Continuous Bupivacaine Infusion Following Colonic Surgery

The safety and scientific validity of this study is the responsibility of the study sponsor and investigators. Listing a study does not mean it has been evaluated by the U.S. Federal Government. Read our disclaimer for details. Identifier: NCT00557843
Recruitment Status : Terminated (Data unusable)
First Posted : November 14, 2007
Last Update Posted : April 19, 2017
Information provided by (Responsible Party):
The Cleveland Clinic

Brief Summary:
The primary objective is to evaluate the influence of continuous local anesthetic infiltration on tissue oxygenation after surgical procedures requiring abdominal surgery as a major predictor for wound healing.

Condition or disease Intervention/treatment
Abdominal Surgery Drug: Bupivacaine Drug: Saline

Detailed Description:

Patients undergoing abdominal surgery will be randomized to one of two groups.

Group 1: Wound perfusion with bupivacaine, plus patient controlled analgesia (PCA)

Group 2: Wound perfusion with placebo solution (isotonic saline) plus patient controlled analgesia (PCA)

All patients will be premedicated with IV midazolam up to 5 mg. On arrival to the operating room, a fluid bolus of 10 ml/kg/h will be administered before induction of anesthesia.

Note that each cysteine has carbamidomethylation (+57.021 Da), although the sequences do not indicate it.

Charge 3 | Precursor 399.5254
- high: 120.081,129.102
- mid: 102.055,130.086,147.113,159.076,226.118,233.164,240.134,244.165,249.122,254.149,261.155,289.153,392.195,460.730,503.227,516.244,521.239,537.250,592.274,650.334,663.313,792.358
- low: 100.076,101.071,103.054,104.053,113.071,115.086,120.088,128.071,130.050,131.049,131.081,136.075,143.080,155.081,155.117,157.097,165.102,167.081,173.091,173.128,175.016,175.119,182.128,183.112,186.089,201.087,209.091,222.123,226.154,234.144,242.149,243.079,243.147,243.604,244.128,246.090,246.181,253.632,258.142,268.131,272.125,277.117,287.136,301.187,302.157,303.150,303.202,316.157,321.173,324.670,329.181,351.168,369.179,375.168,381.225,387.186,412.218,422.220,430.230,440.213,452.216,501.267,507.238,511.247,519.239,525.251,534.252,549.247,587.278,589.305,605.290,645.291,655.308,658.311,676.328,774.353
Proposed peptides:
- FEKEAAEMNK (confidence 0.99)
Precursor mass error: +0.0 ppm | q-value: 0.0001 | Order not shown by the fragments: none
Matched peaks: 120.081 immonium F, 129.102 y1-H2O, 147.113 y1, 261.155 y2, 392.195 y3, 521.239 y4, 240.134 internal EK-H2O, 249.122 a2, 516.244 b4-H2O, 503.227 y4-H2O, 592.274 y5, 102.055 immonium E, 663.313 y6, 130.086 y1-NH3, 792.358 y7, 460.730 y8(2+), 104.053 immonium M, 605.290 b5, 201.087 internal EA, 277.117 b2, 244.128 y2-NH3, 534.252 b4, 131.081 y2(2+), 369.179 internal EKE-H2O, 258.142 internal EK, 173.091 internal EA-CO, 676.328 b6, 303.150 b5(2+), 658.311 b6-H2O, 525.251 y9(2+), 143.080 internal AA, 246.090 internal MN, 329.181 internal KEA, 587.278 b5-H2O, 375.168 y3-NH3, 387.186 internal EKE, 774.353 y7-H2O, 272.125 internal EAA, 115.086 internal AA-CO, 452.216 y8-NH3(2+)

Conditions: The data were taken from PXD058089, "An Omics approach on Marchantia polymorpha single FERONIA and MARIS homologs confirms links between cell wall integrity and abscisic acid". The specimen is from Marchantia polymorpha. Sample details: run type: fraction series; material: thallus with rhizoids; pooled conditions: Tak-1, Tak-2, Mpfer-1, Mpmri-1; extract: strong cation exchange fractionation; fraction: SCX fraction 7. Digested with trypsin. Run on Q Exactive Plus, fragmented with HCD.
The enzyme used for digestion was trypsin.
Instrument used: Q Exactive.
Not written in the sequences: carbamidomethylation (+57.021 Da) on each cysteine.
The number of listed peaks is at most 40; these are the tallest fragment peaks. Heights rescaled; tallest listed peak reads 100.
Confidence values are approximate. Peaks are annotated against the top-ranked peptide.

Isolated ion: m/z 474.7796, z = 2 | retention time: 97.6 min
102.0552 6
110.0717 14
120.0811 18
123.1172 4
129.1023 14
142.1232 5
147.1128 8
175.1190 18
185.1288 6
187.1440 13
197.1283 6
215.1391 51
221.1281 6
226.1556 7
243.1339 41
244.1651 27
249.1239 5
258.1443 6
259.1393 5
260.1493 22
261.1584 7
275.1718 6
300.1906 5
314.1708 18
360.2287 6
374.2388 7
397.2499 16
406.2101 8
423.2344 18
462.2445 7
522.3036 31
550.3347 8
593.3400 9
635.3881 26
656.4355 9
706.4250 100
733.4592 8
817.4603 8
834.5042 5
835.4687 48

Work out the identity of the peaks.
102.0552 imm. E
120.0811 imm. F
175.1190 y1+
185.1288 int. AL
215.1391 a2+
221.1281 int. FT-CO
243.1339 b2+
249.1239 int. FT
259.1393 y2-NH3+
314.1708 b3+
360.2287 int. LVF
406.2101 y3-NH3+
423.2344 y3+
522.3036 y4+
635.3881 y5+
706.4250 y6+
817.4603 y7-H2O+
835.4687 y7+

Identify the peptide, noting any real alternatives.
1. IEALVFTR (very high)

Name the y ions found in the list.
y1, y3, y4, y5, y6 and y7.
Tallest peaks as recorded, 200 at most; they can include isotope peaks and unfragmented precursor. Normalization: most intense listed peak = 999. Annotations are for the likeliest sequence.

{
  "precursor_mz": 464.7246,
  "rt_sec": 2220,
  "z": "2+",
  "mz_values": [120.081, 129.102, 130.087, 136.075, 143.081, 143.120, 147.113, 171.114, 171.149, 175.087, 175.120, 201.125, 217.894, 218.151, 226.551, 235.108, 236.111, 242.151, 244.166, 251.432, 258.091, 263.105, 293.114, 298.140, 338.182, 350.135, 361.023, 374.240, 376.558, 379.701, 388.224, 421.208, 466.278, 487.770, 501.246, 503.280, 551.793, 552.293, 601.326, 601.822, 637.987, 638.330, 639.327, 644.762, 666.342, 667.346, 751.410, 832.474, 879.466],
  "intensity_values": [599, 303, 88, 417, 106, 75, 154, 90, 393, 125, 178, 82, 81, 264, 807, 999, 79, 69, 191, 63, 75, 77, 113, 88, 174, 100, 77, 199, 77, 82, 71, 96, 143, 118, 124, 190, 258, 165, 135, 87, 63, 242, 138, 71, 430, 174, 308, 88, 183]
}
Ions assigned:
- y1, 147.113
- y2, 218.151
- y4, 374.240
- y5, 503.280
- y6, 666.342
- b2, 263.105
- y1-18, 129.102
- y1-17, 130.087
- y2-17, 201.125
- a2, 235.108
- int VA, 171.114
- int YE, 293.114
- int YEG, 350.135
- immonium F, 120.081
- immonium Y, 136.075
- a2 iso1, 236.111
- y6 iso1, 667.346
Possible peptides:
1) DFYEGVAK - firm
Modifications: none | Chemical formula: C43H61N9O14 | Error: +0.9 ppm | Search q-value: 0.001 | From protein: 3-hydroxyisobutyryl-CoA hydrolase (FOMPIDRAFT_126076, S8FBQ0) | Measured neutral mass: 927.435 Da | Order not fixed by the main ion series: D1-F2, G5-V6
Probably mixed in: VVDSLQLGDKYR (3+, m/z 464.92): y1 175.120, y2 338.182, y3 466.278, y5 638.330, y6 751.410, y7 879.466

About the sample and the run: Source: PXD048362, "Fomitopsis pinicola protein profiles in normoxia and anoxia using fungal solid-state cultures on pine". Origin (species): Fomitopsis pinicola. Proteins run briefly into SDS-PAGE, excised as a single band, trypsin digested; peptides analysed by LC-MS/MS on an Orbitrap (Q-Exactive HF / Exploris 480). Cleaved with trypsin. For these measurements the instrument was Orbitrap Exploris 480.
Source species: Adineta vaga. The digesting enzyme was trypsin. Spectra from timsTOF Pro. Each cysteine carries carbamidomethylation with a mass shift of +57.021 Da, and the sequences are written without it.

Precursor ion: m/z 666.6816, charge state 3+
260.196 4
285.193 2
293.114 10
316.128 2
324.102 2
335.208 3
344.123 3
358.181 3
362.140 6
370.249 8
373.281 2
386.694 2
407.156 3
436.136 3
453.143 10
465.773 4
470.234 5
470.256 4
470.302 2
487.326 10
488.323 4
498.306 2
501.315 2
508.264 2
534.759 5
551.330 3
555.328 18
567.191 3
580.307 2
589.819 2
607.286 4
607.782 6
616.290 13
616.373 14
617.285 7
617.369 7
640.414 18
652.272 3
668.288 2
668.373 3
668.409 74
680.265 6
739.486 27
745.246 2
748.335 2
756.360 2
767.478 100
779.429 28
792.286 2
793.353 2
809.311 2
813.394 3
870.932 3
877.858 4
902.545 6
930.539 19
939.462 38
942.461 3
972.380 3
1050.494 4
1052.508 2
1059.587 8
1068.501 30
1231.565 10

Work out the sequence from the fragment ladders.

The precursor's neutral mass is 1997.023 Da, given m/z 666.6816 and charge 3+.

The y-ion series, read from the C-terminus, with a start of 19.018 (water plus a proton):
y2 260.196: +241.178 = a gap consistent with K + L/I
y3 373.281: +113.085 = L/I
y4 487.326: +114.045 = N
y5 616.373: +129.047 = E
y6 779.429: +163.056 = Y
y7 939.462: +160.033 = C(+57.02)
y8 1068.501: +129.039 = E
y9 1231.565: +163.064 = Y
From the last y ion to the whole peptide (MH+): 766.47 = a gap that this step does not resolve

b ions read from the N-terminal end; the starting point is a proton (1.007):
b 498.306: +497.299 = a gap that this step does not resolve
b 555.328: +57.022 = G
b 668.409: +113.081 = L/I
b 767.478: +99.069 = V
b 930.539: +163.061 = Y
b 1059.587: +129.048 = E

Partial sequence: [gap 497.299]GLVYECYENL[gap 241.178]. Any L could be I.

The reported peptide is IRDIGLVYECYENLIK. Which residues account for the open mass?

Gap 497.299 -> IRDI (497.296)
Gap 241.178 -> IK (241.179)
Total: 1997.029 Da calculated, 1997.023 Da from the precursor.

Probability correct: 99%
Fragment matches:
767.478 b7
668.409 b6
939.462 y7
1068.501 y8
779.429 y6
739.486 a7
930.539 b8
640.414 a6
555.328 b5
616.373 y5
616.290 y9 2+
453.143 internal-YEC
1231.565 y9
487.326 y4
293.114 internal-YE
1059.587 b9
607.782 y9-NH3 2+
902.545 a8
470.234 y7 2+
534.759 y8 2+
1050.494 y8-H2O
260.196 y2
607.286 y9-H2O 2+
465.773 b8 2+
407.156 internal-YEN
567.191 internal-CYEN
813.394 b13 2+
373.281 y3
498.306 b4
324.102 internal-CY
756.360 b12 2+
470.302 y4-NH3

Those randomized to local wound perfusion will receive the local anesthetic or placebo via the ON-Q pain management system. At the end of surgery a catheter will be positioned in the subcutaneous layer of the wound, leaving via a separate stab incision. The wound closure will then be completed.

A loading dose of local anesthetic solution, 20 ml lidocaine 1% plus 20 ml bupivacaine 0.5%, or, the same amount of placebo will be injected into the wound before the patient leaves the operating room. Thereafter bupivacaine 0.5% alone or placebo will be injected continuously into the wound at a flow rate of 2 ml/h for 24 hours.

Subcutaneous oxygen tension (PsqO2) will be evaluated intraoperatively with a polygraphic-type tissue oxygen sensor positioned within a subcutaneous, saline filled Silastic® tonometer inserted into the patients' upper arm after induction of anesthesia.

Postoperative pain relief will be maintained by patient-controlled analgesia (PCA) with morphine (2mg bolus, 6-minute lock-out) and with local anesthetic wound perfusion.

Patients will be given supplemental oxygen via a face mask at a rate of 2 L/min. Additional oxygen will be given as necessary to maintain an oxygen saturation > 95%.

An observer blinded to group assignment will perform all the postoperative evaluations.

Patient chart review will be undertaken to screen for evidence of surgical wound infection. The presence of infection will be determined by review of the attending surgeon's documentation in the patient's chart.

Study Type : Interventional  (Clinical Trial)
Actual Enrollment : 40 participants
Allocation: Randomized
Intervention Model: Parallel Assignment
Masking: Quadruple (Participant, Care Provider, Investigator, Outcomes Assessor)
Primary Purpose: Prevention
Official Title: Influence of Continuous Bupivacaine Infusion on Tissue Oxygenation Following Colonic Surgery